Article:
Second, quite apart from the shortcomings of 608(e) in preventing any abuses generated by large independent expenditures, the independent advocacy restricted by the provision does not presently appear to pose dangers of real or apparent corruption comparable to those identified with large campaign contributions. . . . While the independent expenditure ceiling thus fails to serve any substantial governmental interest in stemming the reality or appearance of corruption in the electoral process, it heavily burdens core First Amendment expression. For the First Amendment right to " 'speak one's mind . . . on all public institutions' " includes the right to engage in " 'vigorous advocacy' no less than 'abstract discussion.' " New York Times Co. v. Sullivan. Advocacy of the election or defeat of candidates for federal office is no less entitled to protection under the First Amendment than the discussion of political policy generally or advocacy of the passage or defeat of legislation. . . .

For the reasons stated, we conclude that 608(e)(1)'s independent expenditure limitation is unconstitutional under the First Amendment.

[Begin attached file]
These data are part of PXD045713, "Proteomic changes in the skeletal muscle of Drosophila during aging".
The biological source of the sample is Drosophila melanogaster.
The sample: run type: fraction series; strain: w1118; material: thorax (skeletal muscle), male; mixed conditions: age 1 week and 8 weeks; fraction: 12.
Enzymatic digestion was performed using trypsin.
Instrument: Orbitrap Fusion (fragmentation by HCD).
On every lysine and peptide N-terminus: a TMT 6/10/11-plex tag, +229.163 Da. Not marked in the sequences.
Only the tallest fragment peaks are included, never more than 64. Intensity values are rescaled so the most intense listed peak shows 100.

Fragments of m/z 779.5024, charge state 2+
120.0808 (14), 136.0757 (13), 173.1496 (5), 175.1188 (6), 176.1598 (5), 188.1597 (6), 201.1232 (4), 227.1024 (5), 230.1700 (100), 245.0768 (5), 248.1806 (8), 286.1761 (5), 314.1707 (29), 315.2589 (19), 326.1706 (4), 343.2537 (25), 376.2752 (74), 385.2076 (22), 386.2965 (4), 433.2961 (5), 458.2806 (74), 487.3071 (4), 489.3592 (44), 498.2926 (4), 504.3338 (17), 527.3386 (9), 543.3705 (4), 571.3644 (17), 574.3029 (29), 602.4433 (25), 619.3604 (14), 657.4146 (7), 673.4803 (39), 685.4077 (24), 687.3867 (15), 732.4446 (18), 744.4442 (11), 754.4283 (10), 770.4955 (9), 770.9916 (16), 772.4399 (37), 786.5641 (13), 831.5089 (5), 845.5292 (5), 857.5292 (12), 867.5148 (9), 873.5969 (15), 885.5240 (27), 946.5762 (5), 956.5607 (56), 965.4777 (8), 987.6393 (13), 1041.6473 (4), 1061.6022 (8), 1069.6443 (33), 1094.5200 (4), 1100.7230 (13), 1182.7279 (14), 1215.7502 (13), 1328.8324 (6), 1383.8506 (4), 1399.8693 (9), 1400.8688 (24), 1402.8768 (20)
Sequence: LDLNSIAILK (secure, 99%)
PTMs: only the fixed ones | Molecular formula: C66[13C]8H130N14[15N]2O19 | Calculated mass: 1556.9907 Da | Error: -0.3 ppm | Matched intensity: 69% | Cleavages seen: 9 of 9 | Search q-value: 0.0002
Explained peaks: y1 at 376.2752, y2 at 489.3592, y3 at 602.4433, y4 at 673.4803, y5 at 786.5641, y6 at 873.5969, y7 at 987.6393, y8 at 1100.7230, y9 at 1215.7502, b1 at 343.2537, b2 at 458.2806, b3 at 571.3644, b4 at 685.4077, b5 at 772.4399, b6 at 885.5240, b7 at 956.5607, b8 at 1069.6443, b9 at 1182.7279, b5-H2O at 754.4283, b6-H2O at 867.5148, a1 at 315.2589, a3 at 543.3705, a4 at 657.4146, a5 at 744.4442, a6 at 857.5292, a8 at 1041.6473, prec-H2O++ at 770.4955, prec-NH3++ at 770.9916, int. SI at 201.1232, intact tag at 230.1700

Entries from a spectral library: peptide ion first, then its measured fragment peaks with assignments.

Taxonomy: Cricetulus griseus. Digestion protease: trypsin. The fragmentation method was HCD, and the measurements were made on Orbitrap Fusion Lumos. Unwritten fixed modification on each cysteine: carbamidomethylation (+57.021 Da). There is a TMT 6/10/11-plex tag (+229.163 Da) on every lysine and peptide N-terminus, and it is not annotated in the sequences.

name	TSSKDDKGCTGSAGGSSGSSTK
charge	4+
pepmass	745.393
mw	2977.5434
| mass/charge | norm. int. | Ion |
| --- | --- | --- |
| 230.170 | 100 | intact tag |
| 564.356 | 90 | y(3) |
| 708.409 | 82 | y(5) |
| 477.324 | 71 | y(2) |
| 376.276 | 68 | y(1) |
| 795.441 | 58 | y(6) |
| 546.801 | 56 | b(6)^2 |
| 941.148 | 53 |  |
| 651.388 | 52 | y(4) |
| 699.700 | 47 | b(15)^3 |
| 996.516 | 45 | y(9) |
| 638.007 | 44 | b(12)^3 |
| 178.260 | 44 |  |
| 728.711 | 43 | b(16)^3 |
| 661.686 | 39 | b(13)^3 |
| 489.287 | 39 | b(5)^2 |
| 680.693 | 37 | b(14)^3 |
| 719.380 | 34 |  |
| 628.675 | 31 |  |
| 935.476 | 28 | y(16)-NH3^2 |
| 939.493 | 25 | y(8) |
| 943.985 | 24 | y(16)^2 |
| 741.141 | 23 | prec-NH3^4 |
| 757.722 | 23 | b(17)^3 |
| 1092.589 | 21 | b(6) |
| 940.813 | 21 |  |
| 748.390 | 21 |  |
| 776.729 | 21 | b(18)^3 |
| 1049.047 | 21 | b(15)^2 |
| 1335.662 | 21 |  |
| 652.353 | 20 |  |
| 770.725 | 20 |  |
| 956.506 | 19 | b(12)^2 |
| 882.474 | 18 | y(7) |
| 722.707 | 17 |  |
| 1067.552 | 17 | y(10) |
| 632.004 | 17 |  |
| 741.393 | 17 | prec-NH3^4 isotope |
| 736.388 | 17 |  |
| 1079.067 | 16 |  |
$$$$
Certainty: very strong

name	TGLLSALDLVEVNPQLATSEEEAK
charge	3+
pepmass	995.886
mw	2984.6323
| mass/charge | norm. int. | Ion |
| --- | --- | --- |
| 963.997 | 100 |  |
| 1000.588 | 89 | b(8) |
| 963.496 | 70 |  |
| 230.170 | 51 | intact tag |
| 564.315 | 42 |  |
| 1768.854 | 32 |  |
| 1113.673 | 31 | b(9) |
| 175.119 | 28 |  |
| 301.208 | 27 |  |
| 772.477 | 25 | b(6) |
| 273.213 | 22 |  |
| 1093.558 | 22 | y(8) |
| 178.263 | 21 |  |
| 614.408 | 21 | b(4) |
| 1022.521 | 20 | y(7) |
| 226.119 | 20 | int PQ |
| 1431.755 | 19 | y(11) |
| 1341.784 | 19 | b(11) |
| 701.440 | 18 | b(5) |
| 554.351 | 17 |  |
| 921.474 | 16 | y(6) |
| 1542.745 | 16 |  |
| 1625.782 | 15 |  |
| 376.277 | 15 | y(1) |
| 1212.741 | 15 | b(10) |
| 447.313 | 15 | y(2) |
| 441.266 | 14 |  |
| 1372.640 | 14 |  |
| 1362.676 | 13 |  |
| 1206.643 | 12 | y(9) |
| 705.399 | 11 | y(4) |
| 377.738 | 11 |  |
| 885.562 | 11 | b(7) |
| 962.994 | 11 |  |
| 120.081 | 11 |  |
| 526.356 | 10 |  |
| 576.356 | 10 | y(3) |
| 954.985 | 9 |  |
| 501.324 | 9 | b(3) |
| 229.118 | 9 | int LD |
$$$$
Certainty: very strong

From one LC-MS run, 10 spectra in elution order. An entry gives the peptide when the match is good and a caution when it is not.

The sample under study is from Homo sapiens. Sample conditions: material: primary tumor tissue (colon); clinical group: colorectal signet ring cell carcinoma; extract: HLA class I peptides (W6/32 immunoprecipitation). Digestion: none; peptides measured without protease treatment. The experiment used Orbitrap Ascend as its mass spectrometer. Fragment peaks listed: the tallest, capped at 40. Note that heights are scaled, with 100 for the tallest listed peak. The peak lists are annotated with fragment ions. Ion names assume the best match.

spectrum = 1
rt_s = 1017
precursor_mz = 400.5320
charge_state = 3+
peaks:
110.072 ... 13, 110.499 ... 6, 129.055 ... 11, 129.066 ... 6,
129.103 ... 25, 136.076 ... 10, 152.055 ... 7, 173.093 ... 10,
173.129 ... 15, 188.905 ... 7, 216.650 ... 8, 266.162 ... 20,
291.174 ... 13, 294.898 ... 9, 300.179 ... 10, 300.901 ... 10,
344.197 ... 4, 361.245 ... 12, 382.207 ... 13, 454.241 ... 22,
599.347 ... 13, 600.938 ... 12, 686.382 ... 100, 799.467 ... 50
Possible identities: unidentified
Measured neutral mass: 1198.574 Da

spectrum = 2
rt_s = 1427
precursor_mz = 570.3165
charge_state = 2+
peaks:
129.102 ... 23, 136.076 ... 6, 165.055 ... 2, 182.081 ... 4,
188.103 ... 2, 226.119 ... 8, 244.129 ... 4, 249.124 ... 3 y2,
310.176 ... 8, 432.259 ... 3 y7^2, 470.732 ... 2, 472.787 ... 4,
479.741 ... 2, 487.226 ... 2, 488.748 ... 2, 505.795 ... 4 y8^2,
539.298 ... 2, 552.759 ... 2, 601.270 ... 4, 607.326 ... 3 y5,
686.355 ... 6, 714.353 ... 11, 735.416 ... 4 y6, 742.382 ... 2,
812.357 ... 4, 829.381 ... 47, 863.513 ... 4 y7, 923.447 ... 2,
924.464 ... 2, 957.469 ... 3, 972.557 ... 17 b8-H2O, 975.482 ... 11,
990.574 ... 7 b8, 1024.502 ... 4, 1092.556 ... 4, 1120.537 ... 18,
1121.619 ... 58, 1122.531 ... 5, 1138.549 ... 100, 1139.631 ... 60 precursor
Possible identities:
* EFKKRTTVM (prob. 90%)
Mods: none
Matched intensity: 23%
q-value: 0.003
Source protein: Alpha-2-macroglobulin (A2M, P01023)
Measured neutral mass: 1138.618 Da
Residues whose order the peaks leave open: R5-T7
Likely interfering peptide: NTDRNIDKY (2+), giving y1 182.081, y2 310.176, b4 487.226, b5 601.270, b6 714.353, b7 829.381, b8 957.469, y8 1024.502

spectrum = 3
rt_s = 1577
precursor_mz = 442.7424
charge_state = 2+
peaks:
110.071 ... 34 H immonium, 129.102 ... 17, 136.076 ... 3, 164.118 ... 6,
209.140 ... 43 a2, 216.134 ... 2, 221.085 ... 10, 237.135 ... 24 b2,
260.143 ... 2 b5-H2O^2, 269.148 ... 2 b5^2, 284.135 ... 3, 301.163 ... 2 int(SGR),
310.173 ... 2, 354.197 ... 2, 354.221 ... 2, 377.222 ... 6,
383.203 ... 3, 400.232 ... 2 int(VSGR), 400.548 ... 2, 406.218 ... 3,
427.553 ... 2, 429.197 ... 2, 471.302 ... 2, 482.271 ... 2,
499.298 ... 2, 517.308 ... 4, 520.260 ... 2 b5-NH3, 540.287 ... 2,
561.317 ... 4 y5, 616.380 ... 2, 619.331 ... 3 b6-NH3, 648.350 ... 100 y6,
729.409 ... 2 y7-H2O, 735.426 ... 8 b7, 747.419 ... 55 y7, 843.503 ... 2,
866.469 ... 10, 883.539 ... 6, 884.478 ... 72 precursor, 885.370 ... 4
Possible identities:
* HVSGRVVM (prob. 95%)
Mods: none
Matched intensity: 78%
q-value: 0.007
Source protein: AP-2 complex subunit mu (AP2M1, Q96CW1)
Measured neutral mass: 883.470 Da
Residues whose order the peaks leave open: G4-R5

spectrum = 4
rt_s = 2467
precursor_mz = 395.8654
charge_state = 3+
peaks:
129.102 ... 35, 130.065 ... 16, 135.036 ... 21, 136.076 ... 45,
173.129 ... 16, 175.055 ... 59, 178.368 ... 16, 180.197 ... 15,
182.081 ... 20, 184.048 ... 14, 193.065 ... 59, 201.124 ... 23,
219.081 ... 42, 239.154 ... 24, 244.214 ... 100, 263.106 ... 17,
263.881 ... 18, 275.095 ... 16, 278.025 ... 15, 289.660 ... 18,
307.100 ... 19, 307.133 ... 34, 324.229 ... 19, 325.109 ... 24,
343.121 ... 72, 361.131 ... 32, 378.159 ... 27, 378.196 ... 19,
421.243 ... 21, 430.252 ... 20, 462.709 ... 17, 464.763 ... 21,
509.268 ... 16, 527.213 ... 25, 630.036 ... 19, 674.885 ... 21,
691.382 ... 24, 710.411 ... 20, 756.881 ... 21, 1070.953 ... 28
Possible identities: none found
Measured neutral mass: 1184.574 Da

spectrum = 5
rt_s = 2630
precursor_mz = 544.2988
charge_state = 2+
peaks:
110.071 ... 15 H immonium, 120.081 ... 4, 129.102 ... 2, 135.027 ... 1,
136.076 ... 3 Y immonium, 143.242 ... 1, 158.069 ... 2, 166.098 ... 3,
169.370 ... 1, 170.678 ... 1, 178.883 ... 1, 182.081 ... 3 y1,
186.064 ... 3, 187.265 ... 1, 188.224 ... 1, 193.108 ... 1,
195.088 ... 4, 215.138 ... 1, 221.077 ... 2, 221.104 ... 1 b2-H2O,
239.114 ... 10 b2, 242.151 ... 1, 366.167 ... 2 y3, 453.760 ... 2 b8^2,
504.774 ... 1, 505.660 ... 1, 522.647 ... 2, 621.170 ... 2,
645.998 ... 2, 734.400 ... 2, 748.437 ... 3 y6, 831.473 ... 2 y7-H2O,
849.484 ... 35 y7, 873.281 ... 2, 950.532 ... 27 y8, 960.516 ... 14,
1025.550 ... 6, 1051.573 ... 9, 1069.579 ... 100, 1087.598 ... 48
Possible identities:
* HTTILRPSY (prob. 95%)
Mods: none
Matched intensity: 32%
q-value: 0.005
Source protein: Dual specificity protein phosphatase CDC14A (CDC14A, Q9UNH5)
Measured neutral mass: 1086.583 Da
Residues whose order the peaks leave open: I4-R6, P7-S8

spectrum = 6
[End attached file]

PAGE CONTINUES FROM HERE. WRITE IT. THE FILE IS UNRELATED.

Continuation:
2. Limitation on Expenditures by Candidates from Personal or Family Resources

The Act also sets limits on expenditures by a candidate "from his personal funds, or the personal funds of his immediate family, in connection with his campaigns during any calendar year." These ceilings vary from $50,000 for Presidential or Vice Presidential candidates to $35,000 for senatorial candidates, and $25,000 for most candidates for the House of Representatives.

The ceiling on personal expenditures by candidates on their own behalf, like the limitations on independent expenditures contained in 608(e)(1), imposes a substantial restraint on the ability of persons to engage in protected First Amendment expression. The candidate, no less than any other person, has a First Amendment right to engage in the discussion of public issues and vigorously and tirelessly to advocate his own election and the election of other candidates. Indeed, it is of particular importance that candidates have the unfettered opportunity to make their views known so that the electorate may intelligently evaluate the candidates' personal qualities and their positions on vital public issues before choosing among them on election day. Mr. Justice Brandeis' observation that in our country "public discussion is a political duty," Whitney v. California (1927) (concurring opinion), applies with special force to candidates for public office. Section 608(a)'s ceiling on personal expenditures by a candidate in furtherance of his own candidacy thus clearly and directly interferes with constitutionally protected freedoms.